Similarly, the dative in examples like Jedu mi se tresnje ('I feel like eating cherries') could be assigned the experiencer semantic role (9). Examples like Spava mi se ('I feel like sleeping') do not contain a nominative NP, which could be described as the privileged syntactic argument in RRG; they only have a dative complement with semantic and pragmatic subject properties. Sentences like Vruce mi je ('I am hot'), Hladno mi je ('I am cold') etc. are not identical with sentences like Spava mi se ('I feel like sleeping'), although both sentence types contain a dative complement with experiencer semantic role: a construction like Spava mi se is semantically different, since the dative pronoun is actually in the target domain of the action chain, that is, the feeling felt by the experiencer is caused by some external factor (effector). In sentences like Spava mi se ('I'm sleepy'), Jede mi se voce / povrce ('I feel like eating fruit / vegetables') the physiological need is not caused by some external phenomenon; it emanates from the experiencer which is therefore in the source domain of the action chain and has semantic subject properties. Because of the same fact, the datives in examples like Vruce mi je ('I am hot.') or Hladno mi je ('I am cold.') could be argued to be some kind of traditional indirect object, because the dative has both formal and semantic properties of an object. This would, of course, be a non-prototypical indirect object.

To sum up, the above sentences show that the dative NP does not have a clear syntactic function, that is, it is not clear which grammatical relation to assign to it. It has the coding properties of an indirect object, but it has the semantic and pragmatic properties of prototypical subjects. Since most definitions of subject include also the semantic and pragmatic elements, the notion 'subject' is often confusing and its morphosyntactic properties should be terminologically distinguished from its semantic and pragmatic properties.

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Branimir Belaj, Dubravko Kucanda

Faculty of Philosophy, Osijek

branimir.belaj@os.t-com.hr

(1) It should be pointed out that Bayer is a representative of formal approaches what suggests that there are some issues and assumptions on which functional and formal frameworks agree.

(2) The notions of action chain, source and target domain are discussed in detail in Langacker (1991).

As the issue of dative complements with semantic and pragmatic features is very complex, and primarily the matter of semantics, in this paper we will apply the recent developments of both functional syntax (primarily RRG), and Cognitive Grammar. This methodological approach should not be taken as a blend of terminologies from two different theories, but this methodological eclecticism is rather an attempt to shed more light on the problem discussed in this paper, which, in our opinion, can hardly be fully accounted for within a methodological framework of a single theory.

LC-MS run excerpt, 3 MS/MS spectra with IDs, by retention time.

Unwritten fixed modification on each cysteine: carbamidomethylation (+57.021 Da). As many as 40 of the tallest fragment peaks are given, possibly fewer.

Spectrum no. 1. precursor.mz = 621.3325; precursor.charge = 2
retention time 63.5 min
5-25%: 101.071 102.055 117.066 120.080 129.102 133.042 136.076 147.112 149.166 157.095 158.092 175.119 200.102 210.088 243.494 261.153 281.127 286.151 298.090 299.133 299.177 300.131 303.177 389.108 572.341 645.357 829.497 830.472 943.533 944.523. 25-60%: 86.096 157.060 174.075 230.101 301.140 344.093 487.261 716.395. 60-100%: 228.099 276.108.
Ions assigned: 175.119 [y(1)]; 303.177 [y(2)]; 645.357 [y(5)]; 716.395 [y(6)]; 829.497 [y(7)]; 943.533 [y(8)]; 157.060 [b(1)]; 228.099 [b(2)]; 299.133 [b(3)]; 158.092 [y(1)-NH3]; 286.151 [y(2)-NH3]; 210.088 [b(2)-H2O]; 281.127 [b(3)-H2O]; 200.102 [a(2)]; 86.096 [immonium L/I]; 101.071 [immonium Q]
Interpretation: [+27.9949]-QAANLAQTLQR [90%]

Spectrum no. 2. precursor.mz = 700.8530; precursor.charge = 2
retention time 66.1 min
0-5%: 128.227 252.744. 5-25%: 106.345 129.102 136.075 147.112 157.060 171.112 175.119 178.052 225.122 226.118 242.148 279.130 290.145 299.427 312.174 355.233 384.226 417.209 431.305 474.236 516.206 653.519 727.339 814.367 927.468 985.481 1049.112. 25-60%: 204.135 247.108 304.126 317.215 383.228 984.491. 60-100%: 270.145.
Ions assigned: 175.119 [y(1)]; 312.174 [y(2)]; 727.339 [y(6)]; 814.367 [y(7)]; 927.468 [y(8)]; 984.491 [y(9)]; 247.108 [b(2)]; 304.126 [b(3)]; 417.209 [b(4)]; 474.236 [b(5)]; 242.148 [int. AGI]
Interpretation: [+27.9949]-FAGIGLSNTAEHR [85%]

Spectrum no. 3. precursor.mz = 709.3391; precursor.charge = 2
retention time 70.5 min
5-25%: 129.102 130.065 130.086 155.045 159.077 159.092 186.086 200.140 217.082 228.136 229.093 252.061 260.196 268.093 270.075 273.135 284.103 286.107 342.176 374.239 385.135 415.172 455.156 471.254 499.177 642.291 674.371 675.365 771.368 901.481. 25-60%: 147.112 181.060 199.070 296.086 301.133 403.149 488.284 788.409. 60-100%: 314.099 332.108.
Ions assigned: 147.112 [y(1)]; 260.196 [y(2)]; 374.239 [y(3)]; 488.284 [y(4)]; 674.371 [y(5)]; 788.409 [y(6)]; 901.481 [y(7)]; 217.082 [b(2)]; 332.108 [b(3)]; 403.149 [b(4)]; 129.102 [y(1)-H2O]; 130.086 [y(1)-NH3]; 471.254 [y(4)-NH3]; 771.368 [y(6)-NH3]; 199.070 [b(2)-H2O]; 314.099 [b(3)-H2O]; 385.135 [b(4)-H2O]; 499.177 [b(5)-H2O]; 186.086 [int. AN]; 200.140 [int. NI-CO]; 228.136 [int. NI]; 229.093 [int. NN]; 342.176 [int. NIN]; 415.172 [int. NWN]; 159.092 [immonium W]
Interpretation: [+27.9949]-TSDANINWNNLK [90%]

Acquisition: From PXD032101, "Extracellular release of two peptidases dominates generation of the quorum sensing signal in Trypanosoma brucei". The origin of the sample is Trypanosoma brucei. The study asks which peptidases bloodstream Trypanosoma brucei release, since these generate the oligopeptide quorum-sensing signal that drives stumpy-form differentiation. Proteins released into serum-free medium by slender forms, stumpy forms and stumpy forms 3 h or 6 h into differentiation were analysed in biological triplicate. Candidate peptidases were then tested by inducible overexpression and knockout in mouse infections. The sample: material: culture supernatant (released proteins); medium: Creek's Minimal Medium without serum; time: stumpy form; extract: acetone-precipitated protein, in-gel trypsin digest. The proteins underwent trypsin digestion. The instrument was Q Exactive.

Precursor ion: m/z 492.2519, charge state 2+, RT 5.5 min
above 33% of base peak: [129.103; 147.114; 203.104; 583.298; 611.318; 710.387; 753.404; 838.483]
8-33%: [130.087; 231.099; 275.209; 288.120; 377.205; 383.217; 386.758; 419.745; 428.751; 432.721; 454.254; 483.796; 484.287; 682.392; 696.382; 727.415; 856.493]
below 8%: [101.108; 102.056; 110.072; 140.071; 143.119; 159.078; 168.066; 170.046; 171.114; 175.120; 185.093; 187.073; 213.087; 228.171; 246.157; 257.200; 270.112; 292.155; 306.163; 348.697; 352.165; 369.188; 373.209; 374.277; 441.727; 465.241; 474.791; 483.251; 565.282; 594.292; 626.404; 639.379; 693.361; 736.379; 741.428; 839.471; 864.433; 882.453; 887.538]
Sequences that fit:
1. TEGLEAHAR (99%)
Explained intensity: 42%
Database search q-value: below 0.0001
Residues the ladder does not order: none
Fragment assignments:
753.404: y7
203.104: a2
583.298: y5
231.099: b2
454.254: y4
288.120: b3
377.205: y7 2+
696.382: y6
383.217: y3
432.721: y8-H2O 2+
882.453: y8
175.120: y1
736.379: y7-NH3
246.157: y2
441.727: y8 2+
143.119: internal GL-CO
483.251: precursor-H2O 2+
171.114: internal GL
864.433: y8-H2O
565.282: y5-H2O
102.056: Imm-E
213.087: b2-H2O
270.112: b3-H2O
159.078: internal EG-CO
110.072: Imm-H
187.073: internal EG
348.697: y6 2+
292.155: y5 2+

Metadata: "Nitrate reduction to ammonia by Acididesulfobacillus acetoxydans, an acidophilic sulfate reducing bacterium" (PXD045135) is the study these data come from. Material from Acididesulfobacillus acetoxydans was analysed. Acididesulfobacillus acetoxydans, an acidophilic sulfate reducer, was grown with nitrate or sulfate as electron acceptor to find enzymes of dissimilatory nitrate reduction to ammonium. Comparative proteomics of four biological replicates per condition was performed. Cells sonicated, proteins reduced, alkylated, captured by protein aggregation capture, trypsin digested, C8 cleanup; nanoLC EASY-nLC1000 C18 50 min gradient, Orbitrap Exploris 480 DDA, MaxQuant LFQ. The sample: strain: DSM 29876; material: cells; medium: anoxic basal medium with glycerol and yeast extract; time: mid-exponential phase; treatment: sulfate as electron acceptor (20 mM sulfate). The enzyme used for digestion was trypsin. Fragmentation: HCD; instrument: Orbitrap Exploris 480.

(3) It should be noted that neither nominative case marking nor agreeement are defining properties of subject in all languages: "When investigating the syntactic status of subject-like obliques in the Obl--V--(XP) construction in Icelandic, the property of being subject as case marked as nominative has been excluded [...]. Furthermore, properties that can be shown to correlate with nominative, such as verb agreement [...] have not been regarded as subject properties either since they, a priori, exclude everything but nominative." (Barddal, 2006: 53).

(5) Although ellipsis of a coreferential subject is one of the most reliable subjecthood tests in conjoined sentences, it does not give the same results even in closely related languages like German and Icelandic. In Icelandic, the coreferential NP can be ellided irrespective of its case marking identity with the subject of the matrix clause:

(i) Vid vorum svangir og (okkur) vantadi peninga. we. Nom were hungry and us.Dat. lacked money-Acc. 'We were hungry and didn't have any money.'

In German, such coreferential deletion is not allowed irrespective of whether the nominative subject preceeds or follows the oblique subject-like NP (see Bayer, 2004 for more details):

(ii) Ich war hungrig und *(mich) hat gefroren. I.Nom was hungry and me.Acc has frozen

'I was hungry and was cold.'

(iii) *Mich hat gefroren und ich war hungrig. me.Acc has frozen and I. Nom was hungry 'I was cold and was hungry.'

In Croatian, the omission of the personal pronoun mu in the dative, gives the resultant sentence Petar je dosao kuci i spavalo se, which turns the second coordinated clause into another type of impersonal clause that in Croatian generally topicalizes the action itself, but not the actor, and the neuter (-o) of the predicate suggests more unidentified actors, thus disabling the coreference with the subject of the first clause (Petar). The first sentence Petar je dosao kuci i legao spavati is attested due to the personal verb form in the second clause (legao), which is morphosyntactically coreferrential with the subject of the first clause Petar je dosao.

(5) Although there are privileged syntactic arguments in different languages that don't show coding, but the necessary behaviour properties (see Van Valin and LaPolla, 1997), here the notion refers to prototypical instances that show coding--namely the nominative case as the case which prototypically encodes subjects.

(6) See the papers in Bhaskararao and Subbarao (2004) for arguments that nominative case marking and control of agreement are not essential coding properties of subjects cross-linguistically.

(7) The notion of reduction has nothing to do with transformations in generative sense.

(8) To be more precise, Croatian is a so-called pro-drop language and subject properties such as person, number and gender are often coded on the verb.

(9) At a verb-specific level it would be assigned the semantic role feeler (see Van Valin and Wilkins, 1996 for more details on verb-specific roles). Such sentences are essentially modal in character.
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Title Annotation:Znanstveni radovi
Author:Belaj, Branimir; Kucanda, Dubravko
Publication:Suvremena Lingvistika
Date:Jan 1, 2007
Words:5346
Next Article:Topic-continuity, metonymy and locative adverbials: a cognitive-functional account (1,2)/Kontinuitet topika, metonimija i prilozne oznake mjesta:...